Paul: Tell me about your tractors.

LN: When we had the farm in Chamois it became obvious that I needed a tractor, and I decided I like these nice little…sort of 1950s…maybe earlier. So, these would have been maybe 20yo. I bought…the first one was a Ford Jubilee tractor, which was about a 31-32 horsepower, gas powered…had a great hydraulic system on it. And then it became clear that that wasn’t really enough tractor for the work that needed to be done…and I found a second tractor called a Ford 801 Powermaster. (See stock photo, not numbered.) It was a 4-cylinder diesel…about 45hp…a great tractor. I loved them both. And eventually I bought an Allis-Chalmers 190, which was a much larger…probably 60, 70hp…with a front-end loader. It was great for picking up big round bales.


LN: I sold them after I moved here to Marthasville, and not in the farming, or farm improvement business anymore…it just seemed silly to keep them. I didn’t have room in the garage, and I didn’t want to leave them out in the rain until they became so old and funky that they wouldn’t start. But I do have very fond memories of them.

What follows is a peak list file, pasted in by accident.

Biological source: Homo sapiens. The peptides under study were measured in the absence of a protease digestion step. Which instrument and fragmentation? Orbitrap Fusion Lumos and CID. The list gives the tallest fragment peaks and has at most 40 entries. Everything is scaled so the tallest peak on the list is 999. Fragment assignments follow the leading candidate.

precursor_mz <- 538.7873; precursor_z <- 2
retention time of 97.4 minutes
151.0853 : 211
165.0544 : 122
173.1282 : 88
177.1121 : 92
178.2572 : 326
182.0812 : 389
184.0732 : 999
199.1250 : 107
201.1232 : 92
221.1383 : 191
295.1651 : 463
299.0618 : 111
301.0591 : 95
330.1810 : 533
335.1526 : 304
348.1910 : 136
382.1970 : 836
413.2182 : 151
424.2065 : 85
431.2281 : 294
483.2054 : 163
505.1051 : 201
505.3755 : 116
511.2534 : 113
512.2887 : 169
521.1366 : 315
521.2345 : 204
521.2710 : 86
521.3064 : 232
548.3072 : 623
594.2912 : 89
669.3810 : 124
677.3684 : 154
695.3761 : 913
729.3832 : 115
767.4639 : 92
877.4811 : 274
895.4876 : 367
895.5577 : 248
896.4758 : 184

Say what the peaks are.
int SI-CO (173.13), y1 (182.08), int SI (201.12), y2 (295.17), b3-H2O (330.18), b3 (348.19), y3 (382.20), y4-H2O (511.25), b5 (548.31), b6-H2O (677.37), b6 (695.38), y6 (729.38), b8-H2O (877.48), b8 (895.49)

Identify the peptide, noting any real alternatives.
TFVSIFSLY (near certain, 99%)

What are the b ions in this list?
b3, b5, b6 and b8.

P: Tell me how you used your 2 or 3 tractors in the Augusta area.

LN: I had 2 Fords there. First, I sold real estate through Countryside Brokers for several years…and then I would sell a farm…and the people who bought it were almost invariably a doctor, a lawyer…an accountant…who lived in STL, and they had a full-time job…and they really didn’t have time to be working this farm. So, they would say, now that we’ve bought it, do you know somebody that can…you know…fix this fence and patch the barn roof. And I said, I can do that. After a few years I had more work doing that than I did selling real estate…so eventually I bowed out of the real estate business.